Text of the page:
The Bonus of a Blended Family

By Toni Grates

It was 2007 and I was arriving at the Toronto airport, excited to see my boyfriend, Clarry, on the other side. There he was at the gate, smiling from ear to ear. I hadn’t seen him in 3 weeks and was so ready to go home, order some Chinese food and catch up.

“I just found out that Cassius needs an angel costume for tomorrow’s pageant. Can you help me tonight?” Somewhere in between Mommy’s house and Daddy’s house, his son’s angel costume had fallen by the wayside.

I headed to Clarry’s and channeled my inner MacGyver as I created an angel costume out of an old sheet and some rope. Literally, a wing and a prayer. I was pretty proud of myself. It didn’t look so bad, as long as you knew which hole went where and how to maneuver the rope so that he looked like an angel and not a lopsided ghost. Cassius was happy and Clarry was relieved!

The next day came and I changed my schedule so that I could be at the pageant. Clearly some of the parents had spent longer than 30 minutes making their costumes. Clearly some of them had used thread. Oh, well. It’s about the children. The teacher stood at the front of the church and asked all the parents of the grade ones to put their angel costumes on and make their way to the altar.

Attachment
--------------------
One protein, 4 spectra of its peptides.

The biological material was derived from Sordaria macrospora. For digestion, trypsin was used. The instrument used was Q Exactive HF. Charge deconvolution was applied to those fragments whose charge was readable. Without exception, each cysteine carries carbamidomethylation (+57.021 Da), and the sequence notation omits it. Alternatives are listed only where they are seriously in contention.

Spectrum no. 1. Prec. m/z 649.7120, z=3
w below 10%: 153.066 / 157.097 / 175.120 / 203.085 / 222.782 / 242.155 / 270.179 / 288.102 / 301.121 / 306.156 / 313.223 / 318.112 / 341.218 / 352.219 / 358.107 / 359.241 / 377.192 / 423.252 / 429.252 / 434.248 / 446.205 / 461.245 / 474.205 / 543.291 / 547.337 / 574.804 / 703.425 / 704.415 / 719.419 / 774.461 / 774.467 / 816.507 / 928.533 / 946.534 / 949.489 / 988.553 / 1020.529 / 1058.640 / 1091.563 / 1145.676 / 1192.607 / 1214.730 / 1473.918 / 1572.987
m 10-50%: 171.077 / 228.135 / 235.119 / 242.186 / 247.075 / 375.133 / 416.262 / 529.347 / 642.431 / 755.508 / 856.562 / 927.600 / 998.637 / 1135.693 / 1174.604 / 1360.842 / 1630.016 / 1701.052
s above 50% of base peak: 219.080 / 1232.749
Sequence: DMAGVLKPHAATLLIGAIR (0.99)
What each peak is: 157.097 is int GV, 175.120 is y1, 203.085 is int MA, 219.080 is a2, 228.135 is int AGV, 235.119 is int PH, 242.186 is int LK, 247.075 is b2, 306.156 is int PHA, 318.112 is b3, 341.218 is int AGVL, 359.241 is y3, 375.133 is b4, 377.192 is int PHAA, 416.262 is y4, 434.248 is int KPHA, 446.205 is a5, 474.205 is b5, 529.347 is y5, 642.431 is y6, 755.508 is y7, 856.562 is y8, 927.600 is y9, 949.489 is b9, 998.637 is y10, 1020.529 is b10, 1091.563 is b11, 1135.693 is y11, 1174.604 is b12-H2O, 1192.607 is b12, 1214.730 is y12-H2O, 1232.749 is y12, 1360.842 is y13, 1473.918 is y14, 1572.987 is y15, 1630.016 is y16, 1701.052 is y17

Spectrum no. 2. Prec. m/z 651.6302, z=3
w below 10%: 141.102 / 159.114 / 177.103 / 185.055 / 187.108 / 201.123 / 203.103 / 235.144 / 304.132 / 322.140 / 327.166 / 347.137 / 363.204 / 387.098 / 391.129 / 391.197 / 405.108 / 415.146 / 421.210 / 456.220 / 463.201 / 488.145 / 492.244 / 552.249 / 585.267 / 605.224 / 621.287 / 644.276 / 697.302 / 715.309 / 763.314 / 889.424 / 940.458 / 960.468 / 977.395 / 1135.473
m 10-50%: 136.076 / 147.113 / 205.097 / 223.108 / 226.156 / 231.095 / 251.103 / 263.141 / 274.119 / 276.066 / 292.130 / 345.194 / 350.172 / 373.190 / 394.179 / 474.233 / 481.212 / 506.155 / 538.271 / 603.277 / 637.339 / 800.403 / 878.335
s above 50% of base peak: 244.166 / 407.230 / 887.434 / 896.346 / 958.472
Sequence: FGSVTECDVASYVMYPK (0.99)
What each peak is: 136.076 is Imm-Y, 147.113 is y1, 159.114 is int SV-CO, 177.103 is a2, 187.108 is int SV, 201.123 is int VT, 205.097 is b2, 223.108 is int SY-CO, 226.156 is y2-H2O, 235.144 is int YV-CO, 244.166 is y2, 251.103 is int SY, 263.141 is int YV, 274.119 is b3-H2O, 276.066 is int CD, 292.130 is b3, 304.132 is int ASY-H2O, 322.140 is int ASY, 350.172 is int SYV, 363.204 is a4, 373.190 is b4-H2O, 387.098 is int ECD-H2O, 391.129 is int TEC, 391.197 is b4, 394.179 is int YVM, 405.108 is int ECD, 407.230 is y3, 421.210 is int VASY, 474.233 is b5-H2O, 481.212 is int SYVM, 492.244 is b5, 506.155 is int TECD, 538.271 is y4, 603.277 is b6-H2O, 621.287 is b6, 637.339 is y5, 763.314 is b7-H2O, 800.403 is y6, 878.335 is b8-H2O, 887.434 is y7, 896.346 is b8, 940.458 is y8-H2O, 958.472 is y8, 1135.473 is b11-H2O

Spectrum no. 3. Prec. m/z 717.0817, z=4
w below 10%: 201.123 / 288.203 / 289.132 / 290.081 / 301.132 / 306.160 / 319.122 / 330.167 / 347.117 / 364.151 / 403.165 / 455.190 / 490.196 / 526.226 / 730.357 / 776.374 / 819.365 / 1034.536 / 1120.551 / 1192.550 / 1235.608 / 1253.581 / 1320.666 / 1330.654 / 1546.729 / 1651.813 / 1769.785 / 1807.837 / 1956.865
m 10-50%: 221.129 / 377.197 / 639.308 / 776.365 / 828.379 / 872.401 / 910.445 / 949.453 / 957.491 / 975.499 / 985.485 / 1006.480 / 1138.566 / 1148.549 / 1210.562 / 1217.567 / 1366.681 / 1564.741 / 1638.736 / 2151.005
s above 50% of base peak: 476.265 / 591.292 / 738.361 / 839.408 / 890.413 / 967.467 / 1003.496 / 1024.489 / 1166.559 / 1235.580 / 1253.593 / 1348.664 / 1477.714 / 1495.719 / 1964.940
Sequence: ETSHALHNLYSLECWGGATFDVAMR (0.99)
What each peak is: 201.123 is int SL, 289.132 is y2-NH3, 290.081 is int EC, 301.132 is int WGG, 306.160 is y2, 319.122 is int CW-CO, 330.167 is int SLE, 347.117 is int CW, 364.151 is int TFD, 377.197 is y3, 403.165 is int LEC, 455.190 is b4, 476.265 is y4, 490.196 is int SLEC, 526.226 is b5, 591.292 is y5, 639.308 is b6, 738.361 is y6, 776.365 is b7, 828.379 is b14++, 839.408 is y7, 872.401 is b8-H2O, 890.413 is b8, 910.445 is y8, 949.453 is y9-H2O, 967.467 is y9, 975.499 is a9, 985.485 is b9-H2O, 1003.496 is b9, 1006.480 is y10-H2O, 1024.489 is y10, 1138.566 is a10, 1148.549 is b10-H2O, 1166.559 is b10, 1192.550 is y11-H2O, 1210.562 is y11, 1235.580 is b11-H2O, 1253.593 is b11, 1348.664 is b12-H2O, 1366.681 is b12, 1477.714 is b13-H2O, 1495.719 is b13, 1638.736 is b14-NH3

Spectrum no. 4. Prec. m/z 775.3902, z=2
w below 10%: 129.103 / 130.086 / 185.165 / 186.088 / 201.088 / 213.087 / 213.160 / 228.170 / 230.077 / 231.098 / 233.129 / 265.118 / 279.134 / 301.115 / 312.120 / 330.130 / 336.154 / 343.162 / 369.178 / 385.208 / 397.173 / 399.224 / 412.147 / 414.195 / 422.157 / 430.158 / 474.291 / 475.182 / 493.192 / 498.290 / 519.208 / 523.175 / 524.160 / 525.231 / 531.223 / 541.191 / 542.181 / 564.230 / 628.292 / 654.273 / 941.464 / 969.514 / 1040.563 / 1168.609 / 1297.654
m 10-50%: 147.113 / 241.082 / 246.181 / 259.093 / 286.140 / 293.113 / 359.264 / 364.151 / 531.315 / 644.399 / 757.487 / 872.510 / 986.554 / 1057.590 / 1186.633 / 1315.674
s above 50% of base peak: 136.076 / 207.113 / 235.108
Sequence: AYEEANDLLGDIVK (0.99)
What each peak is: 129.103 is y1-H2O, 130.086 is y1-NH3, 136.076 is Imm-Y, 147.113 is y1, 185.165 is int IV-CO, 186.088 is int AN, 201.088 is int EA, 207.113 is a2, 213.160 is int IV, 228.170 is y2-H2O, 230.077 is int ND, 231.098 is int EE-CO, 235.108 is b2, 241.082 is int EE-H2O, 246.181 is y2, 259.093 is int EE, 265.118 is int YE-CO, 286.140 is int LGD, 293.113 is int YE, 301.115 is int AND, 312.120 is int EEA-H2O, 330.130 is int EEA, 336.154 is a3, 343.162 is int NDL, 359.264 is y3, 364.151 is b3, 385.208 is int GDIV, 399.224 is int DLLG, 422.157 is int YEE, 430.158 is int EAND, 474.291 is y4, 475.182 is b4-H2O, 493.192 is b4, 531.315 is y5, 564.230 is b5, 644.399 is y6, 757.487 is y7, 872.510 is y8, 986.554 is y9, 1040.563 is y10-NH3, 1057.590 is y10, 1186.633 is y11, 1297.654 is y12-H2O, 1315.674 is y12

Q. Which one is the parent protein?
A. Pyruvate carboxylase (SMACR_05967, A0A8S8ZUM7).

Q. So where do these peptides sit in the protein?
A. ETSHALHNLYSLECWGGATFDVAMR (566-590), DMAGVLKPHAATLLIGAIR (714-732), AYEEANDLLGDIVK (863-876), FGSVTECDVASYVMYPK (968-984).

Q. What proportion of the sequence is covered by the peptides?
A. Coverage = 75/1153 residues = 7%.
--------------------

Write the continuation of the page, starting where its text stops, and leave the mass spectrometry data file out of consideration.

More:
I wasn’t the parent. I wasn’t even the step-parent at that time. Cassius’ mom turned around from 4 pews ahead and signaled for us to send up the angel costume. I watched in horror as she put the costume on incorrectly. “I can’t move my arms,” I heard Cassius say. Off he went, tripping over himself up to the altar. I died inside, watching the other kids flapping their wings in full glory, while Cassius struggled to free his right arm. It was less angel costume and more straight jacket. “Don’t feel bad,” Clarry consoled me, “It’s not about the costume.” He was right. So why did I feel so bad?

Being a step-parent or a step-parent-in-training can often be confusing. It’s challenging to navigate through the boundaries and find a place that feels both comfortable and sustainable. I’m personally not a big fan of the dreaded “step” in step-mom, so we don’t use that word at our house. We switched to bonus-mom. I got BONUS points on my test! I made the BONUS round! I got a BONUS at work! See how much more fun bonus is?

It’s been a long time since I made that angel costume, but it’ll always stand out as my initiation into blended family life. It certainly isn’t always easy to navigate through blended family living, but a positive attitude, some resourcefulness and a sense of humour make for a much more fulfilling ride. Cheers to all of you wonderful men and women who have taken on parental roles with the children in your lives. I hope you’ll join me in using the term “bonus” to describe yourself, since that is in fact what you are.

Toni Grates

Toni Grates is a yoga instructor, actor, writer & the Artistic Director of the Travelling Stage.  She’s also a domesticated nomad, unconcerned with societal norms.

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